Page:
- Sunday’s 6.6 magnitude quake is Italy’s strongest in decades
- Number of displaced is put at 25,000 since August
- PM promises massive reconstruction effort in quake prone region
Sunday’s powerful earthquake – the fourth to strike central Italy in three months – has left yet more people homeless.
Estimates by the country’s Civil Protection Unit put the number at 25,000 since the first deadly quake in August.
Sunday’s early morning 6.6 magnitude quake doesn’t appear to have killed anyone but about 20 people were injured. An evacuation of buildings in the region deemed vulnerable to seismic activity last week, following strong aftershocks from August’s quake, may have saved lives.
Tremors from this latest earthquake were felt in the capital Rome, where the Metro system was shut down, and as far away as Venice in the north.
Locals in central Italy who can’t or won’t leave the region say they are desperate:
“We’ve not been given tents, we’ve not been given houses, we’ve not been given caravans. For the houses will have to wait until the spring. I don’t understand where we’ll live this winter if we are not given caravans, or tents or an alternative situation.”
“We have to find somewhere, we can’t go into tents or stay in our cars, look at this weather – it’s not the right moment. We have a saying when faced with an impossible choice ..‘we either we eat this soup, or we jump from the window’.”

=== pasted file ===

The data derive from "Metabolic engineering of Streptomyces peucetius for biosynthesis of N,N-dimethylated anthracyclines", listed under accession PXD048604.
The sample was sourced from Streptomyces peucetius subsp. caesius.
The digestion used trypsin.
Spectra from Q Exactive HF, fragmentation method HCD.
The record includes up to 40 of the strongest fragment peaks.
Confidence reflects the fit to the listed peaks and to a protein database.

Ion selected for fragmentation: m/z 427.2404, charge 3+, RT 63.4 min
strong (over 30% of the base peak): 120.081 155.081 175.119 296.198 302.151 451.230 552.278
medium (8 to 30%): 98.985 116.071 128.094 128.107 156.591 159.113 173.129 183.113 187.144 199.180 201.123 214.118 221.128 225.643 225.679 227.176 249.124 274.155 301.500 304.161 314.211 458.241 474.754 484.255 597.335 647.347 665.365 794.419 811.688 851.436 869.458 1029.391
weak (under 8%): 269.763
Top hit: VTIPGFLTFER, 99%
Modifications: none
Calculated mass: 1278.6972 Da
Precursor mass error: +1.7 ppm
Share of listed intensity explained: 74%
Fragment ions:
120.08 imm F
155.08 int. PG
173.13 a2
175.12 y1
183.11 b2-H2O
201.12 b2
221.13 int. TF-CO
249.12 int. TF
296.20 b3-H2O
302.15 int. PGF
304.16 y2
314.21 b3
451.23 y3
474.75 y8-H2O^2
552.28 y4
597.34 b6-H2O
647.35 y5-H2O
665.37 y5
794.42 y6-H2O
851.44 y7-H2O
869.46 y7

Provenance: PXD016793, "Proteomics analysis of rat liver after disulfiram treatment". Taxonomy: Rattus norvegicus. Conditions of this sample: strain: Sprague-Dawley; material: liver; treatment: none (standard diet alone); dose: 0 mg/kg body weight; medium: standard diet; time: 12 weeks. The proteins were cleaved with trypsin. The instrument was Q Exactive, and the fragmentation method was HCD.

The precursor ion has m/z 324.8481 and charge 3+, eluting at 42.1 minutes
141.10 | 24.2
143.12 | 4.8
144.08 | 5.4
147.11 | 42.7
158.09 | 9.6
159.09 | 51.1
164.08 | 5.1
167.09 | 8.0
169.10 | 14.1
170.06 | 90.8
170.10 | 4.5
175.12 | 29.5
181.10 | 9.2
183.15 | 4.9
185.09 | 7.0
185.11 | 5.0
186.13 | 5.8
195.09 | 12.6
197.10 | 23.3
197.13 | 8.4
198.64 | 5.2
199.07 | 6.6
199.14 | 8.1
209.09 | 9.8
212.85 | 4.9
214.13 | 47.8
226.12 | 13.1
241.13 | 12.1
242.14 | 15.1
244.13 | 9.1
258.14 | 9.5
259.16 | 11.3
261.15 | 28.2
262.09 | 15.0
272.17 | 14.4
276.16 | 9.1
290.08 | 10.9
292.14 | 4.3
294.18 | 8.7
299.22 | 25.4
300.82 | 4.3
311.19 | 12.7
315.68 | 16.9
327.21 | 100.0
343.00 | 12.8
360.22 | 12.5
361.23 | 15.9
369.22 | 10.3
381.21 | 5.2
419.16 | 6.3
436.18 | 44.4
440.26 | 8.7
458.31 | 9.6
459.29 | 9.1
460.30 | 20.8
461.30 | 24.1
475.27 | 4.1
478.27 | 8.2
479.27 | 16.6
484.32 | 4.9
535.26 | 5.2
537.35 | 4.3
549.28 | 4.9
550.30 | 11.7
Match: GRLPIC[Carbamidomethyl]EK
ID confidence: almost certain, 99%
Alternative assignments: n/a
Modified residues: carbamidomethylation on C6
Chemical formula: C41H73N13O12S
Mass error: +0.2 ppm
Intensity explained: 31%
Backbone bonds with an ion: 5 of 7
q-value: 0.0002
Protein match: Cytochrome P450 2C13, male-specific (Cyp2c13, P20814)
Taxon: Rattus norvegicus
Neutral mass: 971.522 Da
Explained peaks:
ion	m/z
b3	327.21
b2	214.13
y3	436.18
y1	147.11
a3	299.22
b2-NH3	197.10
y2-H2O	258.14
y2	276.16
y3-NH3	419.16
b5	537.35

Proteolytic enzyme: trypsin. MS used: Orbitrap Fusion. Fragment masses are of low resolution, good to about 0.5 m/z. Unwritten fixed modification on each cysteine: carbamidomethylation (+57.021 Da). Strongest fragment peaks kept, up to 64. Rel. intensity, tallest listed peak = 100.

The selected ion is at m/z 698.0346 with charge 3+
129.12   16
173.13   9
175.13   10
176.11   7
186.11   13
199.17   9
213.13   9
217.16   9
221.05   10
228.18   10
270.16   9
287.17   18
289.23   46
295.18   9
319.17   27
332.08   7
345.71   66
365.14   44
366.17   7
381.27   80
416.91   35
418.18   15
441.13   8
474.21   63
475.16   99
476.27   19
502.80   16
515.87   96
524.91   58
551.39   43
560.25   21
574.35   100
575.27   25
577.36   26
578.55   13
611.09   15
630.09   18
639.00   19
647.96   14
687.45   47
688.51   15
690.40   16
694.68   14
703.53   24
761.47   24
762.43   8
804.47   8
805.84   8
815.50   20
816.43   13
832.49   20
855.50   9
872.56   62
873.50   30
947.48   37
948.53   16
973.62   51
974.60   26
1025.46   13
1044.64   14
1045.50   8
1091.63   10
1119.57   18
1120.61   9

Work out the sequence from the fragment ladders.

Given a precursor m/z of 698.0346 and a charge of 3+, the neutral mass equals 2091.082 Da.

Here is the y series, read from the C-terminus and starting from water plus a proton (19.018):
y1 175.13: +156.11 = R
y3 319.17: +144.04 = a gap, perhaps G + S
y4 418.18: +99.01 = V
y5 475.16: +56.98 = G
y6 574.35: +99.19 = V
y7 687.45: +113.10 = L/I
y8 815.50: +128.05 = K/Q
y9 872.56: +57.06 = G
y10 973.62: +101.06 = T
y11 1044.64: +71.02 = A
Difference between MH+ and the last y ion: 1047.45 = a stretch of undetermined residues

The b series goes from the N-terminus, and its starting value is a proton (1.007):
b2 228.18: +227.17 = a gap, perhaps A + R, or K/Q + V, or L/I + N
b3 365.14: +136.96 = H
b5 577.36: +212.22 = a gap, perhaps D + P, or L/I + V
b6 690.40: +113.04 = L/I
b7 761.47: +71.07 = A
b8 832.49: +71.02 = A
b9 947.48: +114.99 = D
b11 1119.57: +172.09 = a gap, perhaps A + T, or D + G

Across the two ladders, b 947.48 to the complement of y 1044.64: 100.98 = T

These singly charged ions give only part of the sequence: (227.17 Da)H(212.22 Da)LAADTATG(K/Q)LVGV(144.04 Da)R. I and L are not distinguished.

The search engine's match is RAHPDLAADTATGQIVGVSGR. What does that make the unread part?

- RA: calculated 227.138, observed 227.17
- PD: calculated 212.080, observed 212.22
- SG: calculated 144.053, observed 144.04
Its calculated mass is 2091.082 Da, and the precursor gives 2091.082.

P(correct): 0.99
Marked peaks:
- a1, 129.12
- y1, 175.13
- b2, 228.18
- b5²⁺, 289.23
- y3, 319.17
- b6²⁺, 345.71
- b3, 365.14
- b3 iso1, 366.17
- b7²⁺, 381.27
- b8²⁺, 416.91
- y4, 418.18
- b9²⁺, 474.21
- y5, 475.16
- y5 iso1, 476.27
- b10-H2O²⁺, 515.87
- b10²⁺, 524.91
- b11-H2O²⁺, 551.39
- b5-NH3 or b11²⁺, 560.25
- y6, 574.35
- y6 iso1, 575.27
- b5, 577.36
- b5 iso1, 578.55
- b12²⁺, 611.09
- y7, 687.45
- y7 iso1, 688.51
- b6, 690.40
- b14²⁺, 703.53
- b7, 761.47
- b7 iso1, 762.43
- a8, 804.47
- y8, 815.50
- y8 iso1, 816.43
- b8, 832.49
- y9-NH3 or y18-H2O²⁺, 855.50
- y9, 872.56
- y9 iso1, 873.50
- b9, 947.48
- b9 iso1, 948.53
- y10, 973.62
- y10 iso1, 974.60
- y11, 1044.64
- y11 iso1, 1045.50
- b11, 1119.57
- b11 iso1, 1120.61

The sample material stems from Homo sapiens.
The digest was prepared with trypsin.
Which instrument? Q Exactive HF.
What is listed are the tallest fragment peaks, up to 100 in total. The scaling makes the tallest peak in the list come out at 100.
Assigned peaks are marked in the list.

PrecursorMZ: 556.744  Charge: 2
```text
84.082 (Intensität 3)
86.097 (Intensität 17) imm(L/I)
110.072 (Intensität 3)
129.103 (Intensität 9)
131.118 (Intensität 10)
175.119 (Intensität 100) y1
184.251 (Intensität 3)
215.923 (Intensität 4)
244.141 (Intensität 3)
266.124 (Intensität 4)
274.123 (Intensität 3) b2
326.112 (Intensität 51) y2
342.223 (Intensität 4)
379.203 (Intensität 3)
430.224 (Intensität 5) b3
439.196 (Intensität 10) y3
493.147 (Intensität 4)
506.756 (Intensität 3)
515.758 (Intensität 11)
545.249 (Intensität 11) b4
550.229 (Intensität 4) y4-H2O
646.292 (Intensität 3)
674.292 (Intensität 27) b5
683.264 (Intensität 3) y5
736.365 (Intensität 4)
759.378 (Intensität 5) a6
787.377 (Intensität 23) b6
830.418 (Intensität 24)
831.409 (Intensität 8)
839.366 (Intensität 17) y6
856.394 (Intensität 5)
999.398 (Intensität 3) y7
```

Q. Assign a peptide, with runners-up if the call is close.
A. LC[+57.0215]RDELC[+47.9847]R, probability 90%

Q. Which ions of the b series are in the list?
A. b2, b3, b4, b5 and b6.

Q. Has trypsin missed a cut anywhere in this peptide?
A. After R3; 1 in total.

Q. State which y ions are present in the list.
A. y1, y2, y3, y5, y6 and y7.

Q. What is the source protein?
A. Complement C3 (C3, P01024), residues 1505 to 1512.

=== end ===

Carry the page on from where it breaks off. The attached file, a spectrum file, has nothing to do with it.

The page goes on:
Italy’s Prime Minister Matteo Renzi has promised a massive reconstruction effort regardless of the cost but that can’t begin soon enough for some who have been taken on buses out of the region for safety.
The Mayor of Norcia, Nicola Alemanno, whose village was near the epicentre of Sunday’s quake told reporters that it is unclear how many people now need accommodation:
“Last morning we had 853 people in independent accommodation and 275 people in hotels. We don’t know how many people are left the city but it’s clear that the new earthquake changed the scenario,…. and many more people are to be added to this very long list.”
Along with homes, schools and businesses much of Italy’s medieval heritage has been reduced to dust in the last few months including the almost complete destruction of the medieval basilica in Norcia. It was erected in St Benedict’s name and has now only its facade left standing.
Seismologists are warning the earthquakes could go on for weeks in a domino effect along the central Apennine fault system.